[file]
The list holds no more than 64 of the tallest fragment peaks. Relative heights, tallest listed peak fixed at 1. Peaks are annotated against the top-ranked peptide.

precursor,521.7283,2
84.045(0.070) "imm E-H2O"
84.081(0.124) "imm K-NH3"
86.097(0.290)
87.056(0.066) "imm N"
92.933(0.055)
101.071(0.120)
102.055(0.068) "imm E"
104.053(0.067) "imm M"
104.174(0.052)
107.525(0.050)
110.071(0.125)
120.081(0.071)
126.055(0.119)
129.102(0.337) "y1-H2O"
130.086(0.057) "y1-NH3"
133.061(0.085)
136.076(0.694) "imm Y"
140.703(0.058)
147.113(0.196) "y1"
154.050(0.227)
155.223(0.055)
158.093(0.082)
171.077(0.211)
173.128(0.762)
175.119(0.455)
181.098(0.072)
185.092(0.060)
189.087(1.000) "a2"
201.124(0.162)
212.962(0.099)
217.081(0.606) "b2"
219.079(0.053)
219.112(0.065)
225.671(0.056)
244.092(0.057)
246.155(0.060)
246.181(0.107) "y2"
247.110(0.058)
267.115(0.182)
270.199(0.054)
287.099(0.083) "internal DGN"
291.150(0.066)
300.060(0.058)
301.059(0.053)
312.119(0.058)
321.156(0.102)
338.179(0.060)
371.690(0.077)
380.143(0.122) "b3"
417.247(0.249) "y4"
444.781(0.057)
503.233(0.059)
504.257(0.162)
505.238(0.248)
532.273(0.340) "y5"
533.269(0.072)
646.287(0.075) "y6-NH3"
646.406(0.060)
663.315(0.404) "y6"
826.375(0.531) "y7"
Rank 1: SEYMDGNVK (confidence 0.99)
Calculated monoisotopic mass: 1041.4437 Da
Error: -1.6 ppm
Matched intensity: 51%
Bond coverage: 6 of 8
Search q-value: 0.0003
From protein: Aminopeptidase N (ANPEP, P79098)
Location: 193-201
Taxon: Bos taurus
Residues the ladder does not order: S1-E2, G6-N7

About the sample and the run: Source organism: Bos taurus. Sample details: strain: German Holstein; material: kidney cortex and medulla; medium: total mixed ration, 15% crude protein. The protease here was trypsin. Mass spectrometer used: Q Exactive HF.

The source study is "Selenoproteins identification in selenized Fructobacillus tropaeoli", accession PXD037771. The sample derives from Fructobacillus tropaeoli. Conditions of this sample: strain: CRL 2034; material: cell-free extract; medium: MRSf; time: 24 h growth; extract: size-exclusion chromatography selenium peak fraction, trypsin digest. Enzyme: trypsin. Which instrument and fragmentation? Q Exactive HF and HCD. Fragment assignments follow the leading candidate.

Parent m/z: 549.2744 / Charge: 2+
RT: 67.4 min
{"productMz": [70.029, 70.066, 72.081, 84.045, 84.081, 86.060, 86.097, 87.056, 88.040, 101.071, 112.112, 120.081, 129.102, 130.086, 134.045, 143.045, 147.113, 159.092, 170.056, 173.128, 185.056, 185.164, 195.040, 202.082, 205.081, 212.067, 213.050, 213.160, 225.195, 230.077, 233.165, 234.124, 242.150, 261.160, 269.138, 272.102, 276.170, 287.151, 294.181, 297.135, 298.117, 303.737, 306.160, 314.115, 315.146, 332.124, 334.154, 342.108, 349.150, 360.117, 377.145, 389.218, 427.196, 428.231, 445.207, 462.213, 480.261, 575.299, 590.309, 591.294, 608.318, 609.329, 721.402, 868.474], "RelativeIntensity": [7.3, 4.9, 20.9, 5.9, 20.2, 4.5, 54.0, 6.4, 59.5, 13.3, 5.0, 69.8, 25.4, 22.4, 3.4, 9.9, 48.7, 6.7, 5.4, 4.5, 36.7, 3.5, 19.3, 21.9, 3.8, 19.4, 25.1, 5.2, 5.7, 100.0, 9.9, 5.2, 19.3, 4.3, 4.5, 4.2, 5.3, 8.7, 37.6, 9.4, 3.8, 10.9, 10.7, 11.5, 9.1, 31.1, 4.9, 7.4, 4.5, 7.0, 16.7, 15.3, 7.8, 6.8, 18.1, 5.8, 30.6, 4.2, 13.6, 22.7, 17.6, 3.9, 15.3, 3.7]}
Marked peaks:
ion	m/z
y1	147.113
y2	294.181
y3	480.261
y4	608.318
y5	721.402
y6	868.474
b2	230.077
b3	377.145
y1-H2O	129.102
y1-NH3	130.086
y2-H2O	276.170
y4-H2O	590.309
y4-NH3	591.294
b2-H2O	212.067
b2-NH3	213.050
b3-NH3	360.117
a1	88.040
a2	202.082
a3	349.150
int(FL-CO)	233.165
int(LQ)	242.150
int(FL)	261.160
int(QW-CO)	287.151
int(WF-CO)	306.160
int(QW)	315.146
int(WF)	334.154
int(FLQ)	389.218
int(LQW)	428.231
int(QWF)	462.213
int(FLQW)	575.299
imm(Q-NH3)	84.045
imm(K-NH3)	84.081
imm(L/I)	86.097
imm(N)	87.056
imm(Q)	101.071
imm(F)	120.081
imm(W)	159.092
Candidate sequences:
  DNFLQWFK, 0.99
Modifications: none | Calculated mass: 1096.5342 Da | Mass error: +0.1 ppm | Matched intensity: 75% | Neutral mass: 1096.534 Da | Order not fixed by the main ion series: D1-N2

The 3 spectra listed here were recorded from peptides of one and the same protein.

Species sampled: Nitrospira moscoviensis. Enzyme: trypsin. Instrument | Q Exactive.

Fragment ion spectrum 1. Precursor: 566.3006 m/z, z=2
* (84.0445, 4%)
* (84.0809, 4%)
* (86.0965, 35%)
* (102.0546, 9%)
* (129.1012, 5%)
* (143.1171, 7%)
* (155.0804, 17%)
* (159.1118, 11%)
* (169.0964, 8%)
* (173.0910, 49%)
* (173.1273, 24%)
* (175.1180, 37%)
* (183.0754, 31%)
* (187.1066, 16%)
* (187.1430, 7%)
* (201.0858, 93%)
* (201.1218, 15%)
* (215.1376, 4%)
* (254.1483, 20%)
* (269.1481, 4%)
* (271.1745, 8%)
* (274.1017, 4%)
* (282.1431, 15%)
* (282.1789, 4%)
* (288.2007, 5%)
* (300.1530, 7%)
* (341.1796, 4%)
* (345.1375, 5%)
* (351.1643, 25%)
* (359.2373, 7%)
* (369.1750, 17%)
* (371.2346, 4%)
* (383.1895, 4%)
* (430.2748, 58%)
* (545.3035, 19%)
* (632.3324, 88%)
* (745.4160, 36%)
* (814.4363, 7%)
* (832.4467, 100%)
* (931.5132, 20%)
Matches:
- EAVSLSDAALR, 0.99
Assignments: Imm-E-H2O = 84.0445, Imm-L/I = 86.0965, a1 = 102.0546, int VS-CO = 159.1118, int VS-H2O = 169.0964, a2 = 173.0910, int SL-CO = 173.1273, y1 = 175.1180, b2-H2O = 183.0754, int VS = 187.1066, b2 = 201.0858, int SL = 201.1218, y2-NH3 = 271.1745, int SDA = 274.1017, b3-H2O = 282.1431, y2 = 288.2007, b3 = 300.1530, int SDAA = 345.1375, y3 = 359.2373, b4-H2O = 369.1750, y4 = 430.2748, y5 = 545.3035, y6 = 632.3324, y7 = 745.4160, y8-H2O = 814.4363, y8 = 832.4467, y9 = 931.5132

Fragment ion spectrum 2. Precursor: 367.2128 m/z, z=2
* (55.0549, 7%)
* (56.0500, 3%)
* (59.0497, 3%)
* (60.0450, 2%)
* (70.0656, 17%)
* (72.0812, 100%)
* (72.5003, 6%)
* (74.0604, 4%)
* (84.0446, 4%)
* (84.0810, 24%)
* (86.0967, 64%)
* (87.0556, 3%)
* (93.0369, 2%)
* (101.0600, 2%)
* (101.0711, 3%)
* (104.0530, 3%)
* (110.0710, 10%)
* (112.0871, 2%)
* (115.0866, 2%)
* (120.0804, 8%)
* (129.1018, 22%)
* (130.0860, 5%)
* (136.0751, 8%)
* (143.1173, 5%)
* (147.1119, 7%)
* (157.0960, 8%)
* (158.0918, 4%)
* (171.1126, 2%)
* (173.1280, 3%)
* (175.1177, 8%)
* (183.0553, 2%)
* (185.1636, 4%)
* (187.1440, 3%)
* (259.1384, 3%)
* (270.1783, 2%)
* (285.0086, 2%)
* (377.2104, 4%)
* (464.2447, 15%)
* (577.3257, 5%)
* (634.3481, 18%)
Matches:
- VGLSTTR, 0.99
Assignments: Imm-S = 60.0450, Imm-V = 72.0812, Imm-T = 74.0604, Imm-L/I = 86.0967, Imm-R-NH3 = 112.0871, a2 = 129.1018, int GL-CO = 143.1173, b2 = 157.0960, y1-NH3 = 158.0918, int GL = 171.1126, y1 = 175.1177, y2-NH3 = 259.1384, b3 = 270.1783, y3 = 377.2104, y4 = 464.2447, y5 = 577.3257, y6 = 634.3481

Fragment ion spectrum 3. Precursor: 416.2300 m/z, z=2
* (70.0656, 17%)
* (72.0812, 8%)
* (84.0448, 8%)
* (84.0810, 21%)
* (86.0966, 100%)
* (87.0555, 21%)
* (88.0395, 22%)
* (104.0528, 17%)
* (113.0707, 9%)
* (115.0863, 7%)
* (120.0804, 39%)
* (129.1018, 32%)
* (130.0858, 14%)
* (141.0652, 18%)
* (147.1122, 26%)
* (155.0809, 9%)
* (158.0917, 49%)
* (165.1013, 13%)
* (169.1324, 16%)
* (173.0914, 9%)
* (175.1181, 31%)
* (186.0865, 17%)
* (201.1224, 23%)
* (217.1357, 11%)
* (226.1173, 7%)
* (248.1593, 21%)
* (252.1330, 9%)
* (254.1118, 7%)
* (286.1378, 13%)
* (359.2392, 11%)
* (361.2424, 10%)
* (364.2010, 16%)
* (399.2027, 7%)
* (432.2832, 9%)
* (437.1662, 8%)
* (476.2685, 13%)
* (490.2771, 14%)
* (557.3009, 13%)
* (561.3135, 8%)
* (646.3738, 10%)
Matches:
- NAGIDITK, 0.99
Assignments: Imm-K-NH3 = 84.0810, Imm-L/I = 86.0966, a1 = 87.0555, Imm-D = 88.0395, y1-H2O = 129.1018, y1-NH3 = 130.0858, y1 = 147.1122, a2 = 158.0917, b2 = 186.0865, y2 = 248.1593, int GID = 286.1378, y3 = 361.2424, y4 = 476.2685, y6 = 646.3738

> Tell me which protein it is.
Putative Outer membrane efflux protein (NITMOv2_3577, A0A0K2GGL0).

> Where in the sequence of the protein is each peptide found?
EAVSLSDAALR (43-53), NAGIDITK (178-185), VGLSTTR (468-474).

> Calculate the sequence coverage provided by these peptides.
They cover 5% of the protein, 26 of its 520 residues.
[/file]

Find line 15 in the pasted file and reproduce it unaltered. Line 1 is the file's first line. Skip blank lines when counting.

126.055(0.119)